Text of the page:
FACETIME- Contest queen: Jenny Gardiner 'cleans house'

Jenny Gardiner.

It's not that surprising that the author of Sleeping with Ward Cleaver writes in the kitchen– albeit a very sunny, spacious Glenmore kitchen. More unusual is how she got her book published. A tiara resting above her desk/counter sits in sparkling testament to her tale.

 Gardiner won a contest, but it wasn't as simple as submitting a manuscript, having judges ruminate over the entries and announce the winner– like the Hook short story contest [whose winner will be announced and the story published next week–editor]. Contestants in the Romantic Times magazine/Dorchester Publishing contest had to last through several rounds of Internet voting, and the author with the most votes got her book published.

That's where Gardiner proved that not only can she write, she's a formidable marketer. She had people in every school and athletic activity her children took part in voting for her. Her Delta Delta Delta sorority sisters nationwide voted for her. Her quilting association buddies voted for her. She even had sailors on a submarine casting ballots for her book.

As if it weren't enough of a challenge for a mother of three to find time to write something besides grocery lists and the Christmas letter, "When I started submitting, I realized I had to learn the business," acknowledges Gardiner.

It's no secret that debut authors will do anything to get their book in front of an editor, and Gardiner knew that editors would be the judges picking out the Romantic Times contestants. After winning the American Title III contest, her book came out number 32 on Barnes & Noble's mass market list, and she just found out it's getting a second printing.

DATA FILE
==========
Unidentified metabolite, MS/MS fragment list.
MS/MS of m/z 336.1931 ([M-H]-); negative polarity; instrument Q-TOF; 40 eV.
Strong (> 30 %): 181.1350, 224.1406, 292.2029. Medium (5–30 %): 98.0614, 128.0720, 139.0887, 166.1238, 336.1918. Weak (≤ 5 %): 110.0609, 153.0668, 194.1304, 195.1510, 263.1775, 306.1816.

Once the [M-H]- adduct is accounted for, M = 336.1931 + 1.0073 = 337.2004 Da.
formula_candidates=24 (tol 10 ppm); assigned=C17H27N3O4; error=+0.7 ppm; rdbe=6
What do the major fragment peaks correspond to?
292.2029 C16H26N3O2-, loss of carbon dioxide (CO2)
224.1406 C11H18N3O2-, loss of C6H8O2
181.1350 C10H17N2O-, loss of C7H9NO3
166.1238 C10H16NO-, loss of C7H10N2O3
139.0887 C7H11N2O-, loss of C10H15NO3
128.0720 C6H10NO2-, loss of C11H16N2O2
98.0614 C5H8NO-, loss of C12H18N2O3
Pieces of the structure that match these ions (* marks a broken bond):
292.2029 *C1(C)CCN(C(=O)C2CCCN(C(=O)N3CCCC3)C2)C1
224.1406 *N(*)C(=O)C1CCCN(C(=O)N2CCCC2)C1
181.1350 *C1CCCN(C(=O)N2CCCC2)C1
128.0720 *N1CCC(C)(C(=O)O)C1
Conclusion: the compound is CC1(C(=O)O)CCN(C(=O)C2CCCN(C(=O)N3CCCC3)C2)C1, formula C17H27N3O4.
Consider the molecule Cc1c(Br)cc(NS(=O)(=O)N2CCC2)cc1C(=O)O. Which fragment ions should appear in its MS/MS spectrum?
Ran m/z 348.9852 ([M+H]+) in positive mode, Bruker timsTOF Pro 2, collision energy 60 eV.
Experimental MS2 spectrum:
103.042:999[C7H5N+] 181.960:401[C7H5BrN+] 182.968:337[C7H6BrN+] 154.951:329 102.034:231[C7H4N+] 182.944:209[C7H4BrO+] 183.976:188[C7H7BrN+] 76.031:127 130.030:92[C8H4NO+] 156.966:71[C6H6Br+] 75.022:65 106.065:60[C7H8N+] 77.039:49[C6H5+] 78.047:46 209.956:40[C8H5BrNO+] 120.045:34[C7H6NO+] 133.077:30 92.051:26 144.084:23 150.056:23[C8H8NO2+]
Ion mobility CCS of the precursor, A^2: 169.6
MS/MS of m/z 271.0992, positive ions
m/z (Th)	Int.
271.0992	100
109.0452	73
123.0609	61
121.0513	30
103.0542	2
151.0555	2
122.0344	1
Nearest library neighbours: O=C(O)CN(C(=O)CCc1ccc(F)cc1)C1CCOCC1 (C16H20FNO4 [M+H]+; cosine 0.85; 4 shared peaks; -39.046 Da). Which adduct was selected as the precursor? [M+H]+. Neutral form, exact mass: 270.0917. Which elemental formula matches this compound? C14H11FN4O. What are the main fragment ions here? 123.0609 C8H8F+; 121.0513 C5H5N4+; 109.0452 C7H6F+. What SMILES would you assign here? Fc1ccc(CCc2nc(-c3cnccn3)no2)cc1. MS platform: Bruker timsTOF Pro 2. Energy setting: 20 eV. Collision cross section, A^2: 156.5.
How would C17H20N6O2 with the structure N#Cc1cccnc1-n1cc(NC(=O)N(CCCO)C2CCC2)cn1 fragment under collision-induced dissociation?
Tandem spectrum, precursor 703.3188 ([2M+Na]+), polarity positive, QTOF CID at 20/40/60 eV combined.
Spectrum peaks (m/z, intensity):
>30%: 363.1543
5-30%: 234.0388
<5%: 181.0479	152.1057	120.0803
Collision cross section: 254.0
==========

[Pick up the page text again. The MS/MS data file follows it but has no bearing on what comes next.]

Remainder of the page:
"You have to prove your mettle as a marketer and publicist," says Gardiner, 45.

"The publisher was looking for someone who could write well and do the tap dance to promote the book," observes Janis Jaquith, author of Birdseed Cookies: A Fractured Memoir. "She had the best writing and promotion. She's queen of promotion."

Gardiner likes to joke that she learned how to write fiction doing publicity for a U.S. senator. "Writing is a coping skill from elementary school when I realized I could get extra credit for writing for math," says Gardiner. Still going for the extra credit, Gardiner has six books in various states of revision. And now she's got a track record as a published author.

Gardiner says her insights in Sleeping from Ward Cleaver came from her own parents "gruesome" marriage. And to the inevitable speculation about how autobiographical the book might be, she's adamant about her husband. "He's not Ward Cleaver." 

See Gardiner at the book fest discussing, "Trying to get it right: Fiction about marriage" at 6pm March 26 at New Dominion Bookshop.